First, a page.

The history of the first African American Literary magazine is under your feet as you walk in Downtown Indianapolis.

The history of the first African American Literary magazine is under your feet as you walk in Downtown Indianapolis on the Cultural Trail.

Appearance of the Indianapolis Station AME Church, 1858-1864

The probable appearance of the Indianapolis Station AME Church, 1858-1864. No image exists of the church after it was moved from the circle (above) to the Georgia Street site.  Image Source: Eli Lilly’s  The Little Church on the Circle

Elisha Weaver is perhaps most notable for editing the AME Publications The Repository of Religion and Literature and of Science and Art and The Christian Recorder, developing them into nationally significant African American publications.[16]  The AME Church established its first newspaper in 1848, however it was only published sporadically. The first African American literary journal, The Repository was published in Indianapolis in 1859.[17] These publications, which have continued to the present in a variety of forms, were crucial in the development of an African American social protest movement, by linking education and culture to political protest and shaping a broader national African American social justice movement.[18]  The Repository, published in Indianapolis from 1859-1860 and in Baltimore from 1861-1863, included longer format articles on topics from the fields of religion and science as well as more literary pieces such as poems and plays.[19] Weaver partnered with the Indianapolis Journal newspaper to print The Repository, gaining valuable experience and connections in the newspaper business.[20] He utilized his experiences traveling through the Midwest to quickly build an audience of over 500 subscribers living largely in the Midwest and Philadelphia. Beyond just promoting learning, Weaver’s editorial style placed individual people, as opposed to the Bishops and other Church leaders, at the center of the news. This increased The Repository’s appeal and reflected Weaver’s more democratic religious views.   He captured the spirit of itinerant preachers spreading the “good news” from their congregations, uniting, and developing a larger AME community. [21]

The immediate success of The Repository lead Presiding Bishop William Paul Quinn to move Weaver from Indianapolis to Philadelphia to serve as the editor of The Christian Recorder. Quinn, who was less supportive of the literary endeavor than Bishop Payne, believed Weaver’s talents were better served at the church headquarters in Philadelphia. This ended Weaver’s important tenure in Indianapolis, and also spelled the end of the The Repository.  The Repository moved to Baltimore in 1861 but ceased publication in 1863. Today, the work of a national publication of historical and literature survives in the AME Christian Review.[22]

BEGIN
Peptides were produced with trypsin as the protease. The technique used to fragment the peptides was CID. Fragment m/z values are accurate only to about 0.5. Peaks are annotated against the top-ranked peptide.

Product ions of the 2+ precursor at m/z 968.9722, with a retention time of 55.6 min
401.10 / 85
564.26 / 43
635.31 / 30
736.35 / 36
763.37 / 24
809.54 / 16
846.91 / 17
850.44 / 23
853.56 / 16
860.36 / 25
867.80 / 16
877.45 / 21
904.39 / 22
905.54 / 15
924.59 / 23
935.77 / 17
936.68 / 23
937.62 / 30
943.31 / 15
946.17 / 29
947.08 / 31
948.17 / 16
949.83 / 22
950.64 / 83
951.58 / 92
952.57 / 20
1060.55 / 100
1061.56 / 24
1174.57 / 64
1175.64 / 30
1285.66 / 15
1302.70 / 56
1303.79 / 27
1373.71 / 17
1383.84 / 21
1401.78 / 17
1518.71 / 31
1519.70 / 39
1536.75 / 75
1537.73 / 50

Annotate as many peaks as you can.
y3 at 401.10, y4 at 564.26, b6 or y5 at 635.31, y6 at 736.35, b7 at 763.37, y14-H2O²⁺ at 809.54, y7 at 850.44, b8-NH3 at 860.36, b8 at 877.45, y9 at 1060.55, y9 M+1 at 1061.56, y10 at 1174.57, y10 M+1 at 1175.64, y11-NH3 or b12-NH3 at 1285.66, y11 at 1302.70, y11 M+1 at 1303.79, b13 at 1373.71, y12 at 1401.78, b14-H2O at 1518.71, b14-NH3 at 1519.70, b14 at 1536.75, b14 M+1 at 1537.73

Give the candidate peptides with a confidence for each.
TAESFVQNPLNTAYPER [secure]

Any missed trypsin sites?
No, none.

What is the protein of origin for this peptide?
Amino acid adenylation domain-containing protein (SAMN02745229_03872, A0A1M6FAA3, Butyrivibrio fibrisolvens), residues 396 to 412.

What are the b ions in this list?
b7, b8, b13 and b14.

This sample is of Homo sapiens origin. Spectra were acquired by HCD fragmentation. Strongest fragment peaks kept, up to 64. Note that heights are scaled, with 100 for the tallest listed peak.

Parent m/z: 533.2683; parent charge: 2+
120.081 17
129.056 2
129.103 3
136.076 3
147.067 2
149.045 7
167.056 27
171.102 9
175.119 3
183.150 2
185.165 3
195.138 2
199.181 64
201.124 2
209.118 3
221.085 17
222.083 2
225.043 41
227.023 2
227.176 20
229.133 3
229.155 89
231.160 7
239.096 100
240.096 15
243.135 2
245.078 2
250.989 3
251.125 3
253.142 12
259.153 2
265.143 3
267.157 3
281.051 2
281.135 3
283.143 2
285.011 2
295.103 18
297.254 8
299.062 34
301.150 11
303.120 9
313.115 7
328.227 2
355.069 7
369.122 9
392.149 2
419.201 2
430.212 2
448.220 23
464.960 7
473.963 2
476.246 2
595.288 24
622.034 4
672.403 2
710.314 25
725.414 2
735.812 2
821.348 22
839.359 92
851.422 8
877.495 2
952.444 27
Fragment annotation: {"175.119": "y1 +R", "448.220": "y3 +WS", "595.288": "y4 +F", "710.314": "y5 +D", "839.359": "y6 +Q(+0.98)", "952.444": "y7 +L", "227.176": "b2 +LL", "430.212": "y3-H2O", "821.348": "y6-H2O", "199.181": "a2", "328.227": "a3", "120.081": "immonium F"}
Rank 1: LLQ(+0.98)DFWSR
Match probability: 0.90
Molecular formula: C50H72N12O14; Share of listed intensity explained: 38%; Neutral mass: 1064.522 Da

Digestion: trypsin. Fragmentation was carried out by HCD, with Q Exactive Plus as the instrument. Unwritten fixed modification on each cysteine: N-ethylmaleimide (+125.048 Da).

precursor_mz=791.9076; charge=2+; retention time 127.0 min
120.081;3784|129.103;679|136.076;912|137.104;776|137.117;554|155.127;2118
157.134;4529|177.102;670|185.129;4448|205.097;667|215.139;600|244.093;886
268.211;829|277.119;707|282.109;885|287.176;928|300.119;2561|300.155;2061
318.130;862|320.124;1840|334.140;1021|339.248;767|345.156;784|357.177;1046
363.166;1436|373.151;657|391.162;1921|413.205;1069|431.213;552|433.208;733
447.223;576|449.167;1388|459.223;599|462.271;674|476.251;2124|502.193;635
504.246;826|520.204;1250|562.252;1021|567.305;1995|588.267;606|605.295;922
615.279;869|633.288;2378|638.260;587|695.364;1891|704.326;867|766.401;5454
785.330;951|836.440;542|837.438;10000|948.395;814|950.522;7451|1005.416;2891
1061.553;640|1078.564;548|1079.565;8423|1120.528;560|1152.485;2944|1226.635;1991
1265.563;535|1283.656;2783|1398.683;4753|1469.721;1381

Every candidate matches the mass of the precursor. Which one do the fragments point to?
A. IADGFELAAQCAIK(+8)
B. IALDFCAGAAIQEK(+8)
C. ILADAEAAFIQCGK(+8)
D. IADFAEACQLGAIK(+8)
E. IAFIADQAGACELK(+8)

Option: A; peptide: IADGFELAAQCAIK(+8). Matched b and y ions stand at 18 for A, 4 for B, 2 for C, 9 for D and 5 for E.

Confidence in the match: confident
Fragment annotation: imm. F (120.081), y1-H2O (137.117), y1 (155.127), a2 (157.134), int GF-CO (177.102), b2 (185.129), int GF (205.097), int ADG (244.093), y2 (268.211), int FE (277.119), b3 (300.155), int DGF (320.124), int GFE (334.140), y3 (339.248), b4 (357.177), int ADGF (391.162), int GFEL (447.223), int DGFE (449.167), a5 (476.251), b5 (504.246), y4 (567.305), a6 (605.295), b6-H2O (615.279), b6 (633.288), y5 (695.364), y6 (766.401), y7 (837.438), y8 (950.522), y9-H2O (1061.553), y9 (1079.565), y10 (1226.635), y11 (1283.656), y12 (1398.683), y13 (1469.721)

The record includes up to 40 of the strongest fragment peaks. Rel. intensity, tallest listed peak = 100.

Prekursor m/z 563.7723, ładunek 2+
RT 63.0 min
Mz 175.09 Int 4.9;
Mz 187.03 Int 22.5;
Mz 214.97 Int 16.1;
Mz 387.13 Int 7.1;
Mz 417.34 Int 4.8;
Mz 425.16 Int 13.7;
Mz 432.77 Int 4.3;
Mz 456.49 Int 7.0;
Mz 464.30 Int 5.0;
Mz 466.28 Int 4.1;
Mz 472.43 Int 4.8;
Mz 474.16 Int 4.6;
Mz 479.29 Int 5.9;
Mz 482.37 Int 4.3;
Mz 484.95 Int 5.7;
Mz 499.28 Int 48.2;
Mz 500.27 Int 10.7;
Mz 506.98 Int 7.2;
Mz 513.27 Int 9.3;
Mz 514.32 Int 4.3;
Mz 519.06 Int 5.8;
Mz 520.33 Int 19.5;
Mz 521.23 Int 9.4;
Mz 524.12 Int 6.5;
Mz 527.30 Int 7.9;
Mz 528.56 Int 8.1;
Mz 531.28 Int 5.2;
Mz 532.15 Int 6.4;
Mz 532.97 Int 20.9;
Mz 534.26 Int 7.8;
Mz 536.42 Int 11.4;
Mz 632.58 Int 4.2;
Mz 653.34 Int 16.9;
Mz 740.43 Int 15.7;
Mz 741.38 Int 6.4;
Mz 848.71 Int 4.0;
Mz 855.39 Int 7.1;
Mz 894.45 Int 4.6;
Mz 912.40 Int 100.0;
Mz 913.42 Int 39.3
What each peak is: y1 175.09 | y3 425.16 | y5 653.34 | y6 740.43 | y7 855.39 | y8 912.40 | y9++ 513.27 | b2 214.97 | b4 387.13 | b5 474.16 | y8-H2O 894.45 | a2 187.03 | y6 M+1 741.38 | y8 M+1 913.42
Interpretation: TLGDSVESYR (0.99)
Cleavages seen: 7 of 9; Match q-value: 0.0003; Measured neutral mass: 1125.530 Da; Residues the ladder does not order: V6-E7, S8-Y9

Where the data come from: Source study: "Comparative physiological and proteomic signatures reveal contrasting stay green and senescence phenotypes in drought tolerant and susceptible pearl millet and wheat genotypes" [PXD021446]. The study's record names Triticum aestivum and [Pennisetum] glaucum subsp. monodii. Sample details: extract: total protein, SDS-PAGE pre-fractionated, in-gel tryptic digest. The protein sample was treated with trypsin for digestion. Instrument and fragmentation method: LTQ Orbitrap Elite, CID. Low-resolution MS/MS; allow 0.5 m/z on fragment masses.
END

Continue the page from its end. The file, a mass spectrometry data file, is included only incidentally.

christian recorder

Masthead from The Christian Recorder.
Image Source: Bethel Archives

Initially a publication for church news and business, during the Weaver’s editorship, The Christian Recorder developed as an important national voice for African American issues.[23] The Christian Recorder not only provided an important news source for African American soldiers serving in the Union Army, but also providing war news and battle reports from African American voices, such as Chaplin Garland White.[24] With emancipation, The Christina Recorder helped unite families divided by slavery and provided reliable information on African American politics.  Continuing his work in the The Repository, Weaver’s columns in The Christian Recorder on family and social issues promoted the AME’s views on racial uplift and the importance of the “family alter.”[25]

Weaver turned over editorship of the The Christian Recorder in 1865, and his young death stopped the career of this race leader.[26] Continuing to serve the church in Philadelphia, he married Martha Statia November 14, 1866 and mourned the death of his first child in 1868. The AME Church transfered him to the important active congregation in Buffalo, New York in 1869.[27] He was then transferred to Newark, New Jersey 1870 to begin his work with the Bishop Alexander Walker Wayman, dying shortly after he began this work in 1871.[28]

7. Site of home of Elisha Weaver & The Repository

Forge History

Forge History

Read The Christian Recorder


[1] Coy D. Robbins, Forgotten Hoosiers: African Heritage in Orange County, Indiana (Heritage Books, 2011); Stephen A. Vincent, Southern Seed, Northern Soil: African-American Farm Communities in the Midwest, 1765-1900 (Indiana University Press, 1999).

[2] Robbins, Forgotten Hoosiers.